Monday, May 9, 2011
The controversy over kin selection in the evolution of eusociality
In our next lab-meeting, we will dive in to the recent controversy over kin selection and its utility in explaining the evolution of eusociality in social insects. This controversy started with a provocative paper in "Nature" by Martin Nowak, Corina Tarnita and Edward O. Wilson, which you can download here. Basically, these three authors argue that kin selection is neither necessary nor sufficient to explain the evolution of eusociality, but that standard natural selection theory is sufficient. It is not surprising that this paper has been met by an outcry from many researchers in social evolution, and they have got a severe criticism in this paper, with a lot of different co-authors. Nowak et al. defend themselves against the many critics here.
Who is right? Well, it is up to us to make up our own opinion, after we have read these three papers! We will meet on Friday May 13 at 10.30 in "Argumentet" to discuss these three rather short papers.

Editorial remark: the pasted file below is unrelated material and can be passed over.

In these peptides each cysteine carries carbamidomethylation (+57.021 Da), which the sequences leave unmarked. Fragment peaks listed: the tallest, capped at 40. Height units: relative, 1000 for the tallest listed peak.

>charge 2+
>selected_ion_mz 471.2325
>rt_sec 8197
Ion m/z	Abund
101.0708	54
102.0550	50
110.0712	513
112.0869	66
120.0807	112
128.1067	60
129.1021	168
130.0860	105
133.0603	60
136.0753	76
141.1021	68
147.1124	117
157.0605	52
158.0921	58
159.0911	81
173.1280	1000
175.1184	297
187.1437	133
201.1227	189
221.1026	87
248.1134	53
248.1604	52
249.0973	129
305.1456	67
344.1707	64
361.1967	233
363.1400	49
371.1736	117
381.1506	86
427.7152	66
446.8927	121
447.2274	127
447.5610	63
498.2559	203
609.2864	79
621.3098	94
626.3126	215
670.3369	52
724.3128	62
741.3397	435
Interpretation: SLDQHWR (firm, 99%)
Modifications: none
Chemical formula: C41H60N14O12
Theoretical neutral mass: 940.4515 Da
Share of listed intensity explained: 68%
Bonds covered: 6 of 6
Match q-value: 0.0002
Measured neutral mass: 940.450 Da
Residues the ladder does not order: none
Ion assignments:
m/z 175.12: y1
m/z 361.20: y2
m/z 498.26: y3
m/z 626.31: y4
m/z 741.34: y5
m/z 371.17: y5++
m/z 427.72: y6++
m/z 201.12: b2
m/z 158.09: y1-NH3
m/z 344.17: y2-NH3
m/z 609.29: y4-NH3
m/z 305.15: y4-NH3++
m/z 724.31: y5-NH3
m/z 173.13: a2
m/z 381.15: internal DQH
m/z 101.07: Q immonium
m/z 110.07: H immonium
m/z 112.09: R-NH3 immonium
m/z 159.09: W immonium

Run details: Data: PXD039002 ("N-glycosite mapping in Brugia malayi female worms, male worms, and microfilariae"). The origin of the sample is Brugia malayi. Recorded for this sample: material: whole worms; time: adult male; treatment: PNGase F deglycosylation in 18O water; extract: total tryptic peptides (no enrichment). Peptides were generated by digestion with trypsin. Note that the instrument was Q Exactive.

For those of you who are interested more in this debate and want some different viewpoints, I can recommend this blogpost by Jerry Coyne who, not surprisingly, is very critical of Nowak et al. So is Richard Dawkins. For a counterpoint and an interesting perspective from a classical proponent of group selection, I can recommend this blogpost by David Sloan Wilson, who criticizes both camps, i. e. both Nowak et al. and their critics, and suggest that both have misunderstood the real issues at stake! David Sloan Wilsons blogpost has the challenging and provocative title: "137 Co-authors Can't Be Wrong - and That's The Problem".
It is certainly a sign of a healthy research field that things like these are intensively debated, and shows that evolutionary biology is as vibrant and exciting as ever, with some fundamentally important controversies that needs to be discussed.